Personal Reflections on Building a Women's Center in a Women's College, 1975, page 6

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          The Barnard Women's Center in use.

receives many spontaneous demonstrations of approval from
alumnae who express pleasure and pride that their college
has created a women's center. This is often accompanied by
financial support in the form of gifts to the Center. includ-
ing several alumnae class gifts and two major annual in-
dividual contributions from a member of the Class of 1928
and a member of the Class of 1933.

ln retrospect. we can see that our very existence in the
early seventies tapped into a great reservoir of feminist
energy. which in turn helped to shape our identity. ln a
sense. it was like opening a floodgate. we were faced with
an embarrassment of riches—ideas. proposals. and offers to
help on a wide range of projects and services designed to fill
unmet and emerging needs. Some of these became early
Women‘s Center projects and were continued only until
other groups and institutions with larger resources stepped
in to fill the gap. This was true of several non-credit courses.
two issues of a resource booklet on women's services called
HELP. and an early interdisciplinary bibliography. Women's
Work and Women's Studies. initiated by an alumna. Kirsten
Grimstad. Done almost entirely by volunteers at a time when
nothing like it existed. the bibliography was published by the
Women's Center for three years. the last volume covering
1973 and 1974.

Other projects became an integral part of the Women's
Center. Soon after receiving an announcement of the open-
ing of the Center. Myra Josephs. Barnard ’28. appeared on
our doorstep with a pile of articles which she had been col-
lecting for the past few years. Little did we know that this
would become one of our major permanent projects. With
a Ph.D. in chemistry which she had never fully used, Ms.
Josephs had spent a lifetime thinking about the condition of
women. In her regular volunteer job of scanning over 200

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journals in the behavioral and social sciences for articles for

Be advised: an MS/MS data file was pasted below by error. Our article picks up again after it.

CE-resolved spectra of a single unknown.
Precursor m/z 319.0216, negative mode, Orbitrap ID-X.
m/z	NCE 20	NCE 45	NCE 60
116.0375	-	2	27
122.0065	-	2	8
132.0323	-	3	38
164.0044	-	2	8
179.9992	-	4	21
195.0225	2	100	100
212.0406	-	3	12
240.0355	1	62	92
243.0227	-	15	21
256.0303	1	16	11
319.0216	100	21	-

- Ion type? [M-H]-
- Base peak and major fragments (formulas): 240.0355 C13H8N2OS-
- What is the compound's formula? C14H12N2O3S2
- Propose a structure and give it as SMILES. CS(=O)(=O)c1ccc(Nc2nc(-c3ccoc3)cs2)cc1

the Institute of Rational Living. she began to see increasing
numbers of articles on women She became excited by what
she saw and started to collect this material

ln 1973. we offered this material to the Barnard Library
to form the nucleus for a women's library. To our surprise.
the director of the Library turned down the idea. saying that
he could not see “starting a new library for every fad that
came along." Besides. he explained. the Barnard Library al-
ready had books on. by. and about women. We were dis
mayed. but his refusal resulted in the Women's Centers de-
velopment of its own collection.

We called it The Birdie Goldsmith Art Resource Collec-
tion. in memory of Ms. Josephs's mother. an early feminist
and suffragist. Ms. Josephs continued culling the literature
and adding most of the significant articles on women from
these journals until 1982 when she became ill and had to
stop her work. ln addition. she provided financial support to
maintain the Collection. Today the Collection is the size of
a small. special library collection with some 6.000 print items
books. articles. pamphlets. brochures. clippings. special is-
sues of journals. and subscriptions to over seventy periodi-
cals. Catalogued according to women's issues. it reflects the
changes in the thinking of the women's movement over the
past ten years. lt is used by scholars. researchers. journalists.
and activists from all over the world.

We learned quickly that. as women‘s consciousness was
being raised. no women's center could ignore the constant
demand for individual referrals on a whole range of personal
services—health. employment. therapy. and legal and other
social services. Acknowledging the urgency of these needs.
but that we had neither the time nor the staff to do referrals
well. we sought a closer relationship with the Women's
Counseling Project. a small group of volunteers who had
been working solely in this area since 1917. With our help.
the Project moved from a small basement office at Colum-
bia to Barnard. in January 1978. and began a productive af-
filiation with the Women's Center and Barnard which has
proved to be an interesting feminist model of expansion Bar-
nard provides space and other in-kind services. the Women's
Center initially gave financial support and help in develop-
ing proposals which brought in necessary outside funding.
and throughout gave cooperation and support. The Project
maintains its autonomy and its priorities; providing quality
referral and peer-counseling services to women in the New
York metropolitan area. Since the move to Barnard. the Pro-
ject has flourished and has expanded its staff and services.
it has become more professional and is now an independent.
financially viable, not-for-profit organization. The ties be-
tween the Project and the Women‘s Center remain close
The Center has strengthened a service it could not provide
itself.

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The single most important activity of the Women's Cen-
ter has been the annual "Scholar and Feminist" conference
Starting in 1974. these conferences have come to be viewed
as a unique experience in feminist inquiry. raising questions
which are on the cutting edge of the new scholarship on
women. The conferences are interdisciplinary and recognize

the inextricable relationship between theory and practice. be-
tween scholarship and activism.

Womeifs Studies Quarterly Xll 1 (Spring 1984}